First defined in 1980 in the DSM-III, oppositional defiant disorder (ODD) is defined by the DSM-5 the Diagnostic and Statistical Manual of Mental Disorders 5th Edition:
“A pattern of angry, irritable mood, argumentative/defiant behavior, or vindictiveness lasting at least six months. It is a developmental childhood disorder that is specifically differentiated from conduct disorder, which is another common mental disorder found in developing children.”
- Approximately 10.2% of children experience this disorder at any given time, with males slightly more likely to develop it than females
ODD has a variety of common symptoms that are associated with it. The most common symptoms are:
- A pattern of moodiness, anger, or resentfulness that regularly results in a loss of temper
- Near constant defiance of rules or authority figures
- A tendency to intentionally annoy others
- Regularly blaming others for misbehavior or mistakes
- Exceptionally high level of vindictiveness
In addition to these common signs of ODD, there are some contraindications as well.
- Children with oppositional defiant disorder take out their rage on people exclusively. If they are causing property damage or injuring pets, it may be a sign of conduct disorder, but not of ODD.
- ODD rarely expresses itself towards siblings, unless those siblings are placed in a significant position of authority over the child with ODD or there is a large age gap between the siblings.
- ODD is not associated with any use of drugs, either prescribed or illicit. If children show these symptoms while using any type of psychoactive drugs, the cause is likely not this disorder.
Parents often do not realize that their child may have oppositional defiant disorder at first, because almost all developing children have a penchant for stubbornness or testing limits. However, ODD is significantly more serious than a child “being a brat”.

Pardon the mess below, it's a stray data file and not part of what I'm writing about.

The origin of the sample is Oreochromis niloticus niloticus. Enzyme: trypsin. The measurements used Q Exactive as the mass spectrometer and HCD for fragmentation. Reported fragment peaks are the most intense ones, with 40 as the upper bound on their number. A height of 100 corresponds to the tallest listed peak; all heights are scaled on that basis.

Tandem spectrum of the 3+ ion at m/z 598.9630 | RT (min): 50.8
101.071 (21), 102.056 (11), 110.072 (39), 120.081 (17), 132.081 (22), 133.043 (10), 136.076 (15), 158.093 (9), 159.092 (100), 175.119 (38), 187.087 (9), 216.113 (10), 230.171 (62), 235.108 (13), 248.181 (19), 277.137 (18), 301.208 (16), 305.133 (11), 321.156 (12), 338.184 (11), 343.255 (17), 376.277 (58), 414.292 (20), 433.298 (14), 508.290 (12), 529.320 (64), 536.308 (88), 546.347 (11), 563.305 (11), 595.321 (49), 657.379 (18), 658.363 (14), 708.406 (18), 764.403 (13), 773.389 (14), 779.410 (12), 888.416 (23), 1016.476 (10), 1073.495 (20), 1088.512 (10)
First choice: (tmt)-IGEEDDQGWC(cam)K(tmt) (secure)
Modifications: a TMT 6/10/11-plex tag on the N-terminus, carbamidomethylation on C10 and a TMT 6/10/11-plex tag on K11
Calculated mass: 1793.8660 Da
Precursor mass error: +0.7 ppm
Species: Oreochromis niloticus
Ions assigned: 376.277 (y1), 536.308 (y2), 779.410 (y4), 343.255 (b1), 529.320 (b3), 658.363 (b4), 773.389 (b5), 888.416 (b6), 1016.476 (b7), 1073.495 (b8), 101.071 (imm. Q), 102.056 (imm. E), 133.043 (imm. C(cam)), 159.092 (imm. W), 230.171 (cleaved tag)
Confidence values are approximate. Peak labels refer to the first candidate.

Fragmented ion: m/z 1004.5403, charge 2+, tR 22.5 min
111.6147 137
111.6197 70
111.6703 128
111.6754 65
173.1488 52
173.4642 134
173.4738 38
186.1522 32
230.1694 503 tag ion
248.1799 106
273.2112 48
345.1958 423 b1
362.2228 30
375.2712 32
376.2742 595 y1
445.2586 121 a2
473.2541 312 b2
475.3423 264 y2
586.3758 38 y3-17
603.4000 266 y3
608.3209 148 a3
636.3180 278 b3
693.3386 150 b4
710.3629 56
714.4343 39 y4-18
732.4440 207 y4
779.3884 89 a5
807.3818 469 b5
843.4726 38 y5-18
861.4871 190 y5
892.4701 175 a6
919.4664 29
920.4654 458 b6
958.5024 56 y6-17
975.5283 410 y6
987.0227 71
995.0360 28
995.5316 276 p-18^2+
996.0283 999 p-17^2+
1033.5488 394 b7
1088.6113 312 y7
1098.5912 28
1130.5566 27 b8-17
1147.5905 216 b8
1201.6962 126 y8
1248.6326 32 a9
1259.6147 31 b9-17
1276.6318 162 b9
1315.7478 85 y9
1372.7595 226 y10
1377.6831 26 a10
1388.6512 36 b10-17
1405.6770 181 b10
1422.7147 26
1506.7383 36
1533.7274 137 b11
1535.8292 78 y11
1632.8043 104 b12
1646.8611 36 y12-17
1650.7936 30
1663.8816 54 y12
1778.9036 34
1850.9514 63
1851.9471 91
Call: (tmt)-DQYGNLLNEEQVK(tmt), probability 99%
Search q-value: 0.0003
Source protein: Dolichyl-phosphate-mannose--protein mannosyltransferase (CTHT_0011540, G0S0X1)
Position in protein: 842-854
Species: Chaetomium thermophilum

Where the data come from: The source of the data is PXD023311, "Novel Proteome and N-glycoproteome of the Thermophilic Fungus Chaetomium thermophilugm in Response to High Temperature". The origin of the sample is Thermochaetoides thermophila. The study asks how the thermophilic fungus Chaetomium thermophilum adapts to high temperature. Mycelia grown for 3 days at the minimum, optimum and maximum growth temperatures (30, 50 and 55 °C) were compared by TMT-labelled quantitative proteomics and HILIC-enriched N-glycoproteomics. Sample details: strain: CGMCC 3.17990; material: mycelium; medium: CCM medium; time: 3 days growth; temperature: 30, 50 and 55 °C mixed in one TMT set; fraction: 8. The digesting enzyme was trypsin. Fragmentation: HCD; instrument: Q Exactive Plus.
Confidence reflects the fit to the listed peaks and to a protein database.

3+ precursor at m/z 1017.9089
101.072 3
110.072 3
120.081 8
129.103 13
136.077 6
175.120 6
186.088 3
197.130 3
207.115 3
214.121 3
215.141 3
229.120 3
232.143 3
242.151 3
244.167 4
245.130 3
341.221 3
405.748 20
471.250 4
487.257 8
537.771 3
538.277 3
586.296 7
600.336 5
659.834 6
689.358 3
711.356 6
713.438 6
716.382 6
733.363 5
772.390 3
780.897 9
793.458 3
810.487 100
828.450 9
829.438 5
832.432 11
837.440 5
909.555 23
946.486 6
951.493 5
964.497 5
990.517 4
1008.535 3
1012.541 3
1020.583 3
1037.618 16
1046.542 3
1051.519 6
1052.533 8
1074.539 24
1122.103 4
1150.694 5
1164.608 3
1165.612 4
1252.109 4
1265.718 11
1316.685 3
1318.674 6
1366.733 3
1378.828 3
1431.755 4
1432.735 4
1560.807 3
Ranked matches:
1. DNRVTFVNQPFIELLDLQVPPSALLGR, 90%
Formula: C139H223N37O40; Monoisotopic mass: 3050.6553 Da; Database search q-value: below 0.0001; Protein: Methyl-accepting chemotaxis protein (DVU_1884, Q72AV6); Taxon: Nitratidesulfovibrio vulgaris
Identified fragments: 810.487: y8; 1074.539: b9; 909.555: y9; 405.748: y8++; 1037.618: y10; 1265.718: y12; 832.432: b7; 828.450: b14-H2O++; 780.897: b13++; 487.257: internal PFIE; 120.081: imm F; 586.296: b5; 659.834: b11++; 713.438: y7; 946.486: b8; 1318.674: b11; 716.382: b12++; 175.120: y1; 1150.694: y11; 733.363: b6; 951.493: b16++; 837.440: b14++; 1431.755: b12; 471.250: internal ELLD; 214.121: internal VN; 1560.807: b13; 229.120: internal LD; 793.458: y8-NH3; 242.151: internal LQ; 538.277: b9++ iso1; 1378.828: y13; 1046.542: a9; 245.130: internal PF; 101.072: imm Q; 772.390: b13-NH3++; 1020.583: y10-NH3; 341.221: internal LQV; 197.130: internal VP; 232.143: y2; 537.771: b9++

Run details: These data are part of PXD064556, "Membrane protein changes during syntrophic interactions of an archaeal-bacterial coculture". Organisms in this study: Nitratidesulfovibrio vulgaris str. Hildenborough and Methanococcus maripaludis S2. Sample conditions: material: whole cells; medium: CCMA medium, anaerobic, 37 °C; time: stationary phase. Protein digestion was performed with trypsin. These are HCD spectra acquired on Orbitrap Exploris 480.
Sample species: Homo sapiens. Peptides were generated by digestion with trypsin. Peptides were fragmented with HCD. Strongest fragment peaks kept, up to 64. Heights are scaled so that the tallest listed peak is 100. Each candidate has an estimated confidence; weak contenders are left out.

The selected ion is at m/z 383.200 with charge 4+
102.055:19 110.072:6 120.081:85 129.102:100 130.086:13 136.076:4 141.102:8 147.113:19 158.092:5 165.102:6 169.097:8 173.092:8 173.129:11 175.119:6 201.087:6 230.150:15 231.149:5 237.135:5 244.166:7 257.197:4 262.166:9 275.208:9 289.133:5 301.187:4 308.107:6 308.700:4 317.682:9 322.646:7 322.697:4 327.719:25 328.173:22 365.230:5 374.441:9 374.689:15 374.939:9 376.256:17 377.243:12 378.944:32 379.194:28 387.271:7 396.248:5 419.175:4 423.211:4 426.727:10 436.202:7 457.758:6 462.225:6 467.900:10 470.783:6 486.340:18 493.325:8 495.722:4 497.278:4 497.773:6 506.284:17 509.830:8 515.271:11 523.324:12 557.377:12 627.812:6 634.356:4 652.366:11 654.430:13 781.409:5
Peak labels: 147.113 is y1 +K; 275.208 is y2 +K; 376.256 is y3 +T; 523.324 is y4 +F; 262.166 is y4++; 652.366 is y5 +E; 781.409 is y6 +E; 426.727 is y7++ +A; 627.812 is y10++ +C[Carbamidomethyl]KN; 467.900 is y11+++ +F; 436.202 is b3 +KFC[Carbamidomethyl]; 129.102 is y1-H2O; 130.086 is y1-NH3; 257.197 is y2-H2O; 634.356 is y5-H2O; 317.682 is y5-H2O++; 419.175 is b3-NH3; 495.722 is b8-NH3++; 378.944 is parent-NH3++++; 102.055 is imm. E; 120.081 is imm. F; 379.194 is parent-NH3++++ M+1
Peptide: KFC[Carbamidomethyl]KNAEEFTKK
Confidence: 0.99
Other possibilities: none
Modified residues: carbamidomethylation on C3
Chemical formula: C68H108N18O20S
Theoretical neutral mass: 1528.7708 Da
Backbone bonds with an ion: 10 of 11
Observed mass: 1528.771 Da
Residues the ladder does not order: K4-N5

- ODD is a persistent behavior causing distress in others impacting social, educational, and occupational growth
Mild cases can often be difficult to identify because this disorder usually only manifests in specific locations or social settings. Mild cases usually only manifest in one, while the most severe cases manifest in three or more settings. Since parents may not be present in any or all of the settings where it manifests and, similarly, doctors may not be present in those settings, diagnosis can be tricky because it may very well require second hand information.
In short, the cause of ODD is entirely unknown. Studies suggest that both genetic and environmental factors contribute, but no clear cause has been determined at this point. Other than some slight correlations between ODD and other disorders and between ODD and children that experience economic hardship, there is no good way to predict this disorder.
Treatment strategies for ODD usually involve training parents, or other authority figures, in how to effectively interact with the child. The most effective treatment strategies, by far, are those where authority figures provide consistent, measured responses to the child, and focus on positive reinforcement above negative. When treated this way, roughly 2 in 3 children are symptom free within 3 years.
In contrast, fear based treatment programs, especially short term programs, not only consistently fail to treat the disorder, but are likely to exacerbate problems in the long run. Additionally, while drugs may provide supplementary assistance for treatment, no drug options successfully treat ODD alone.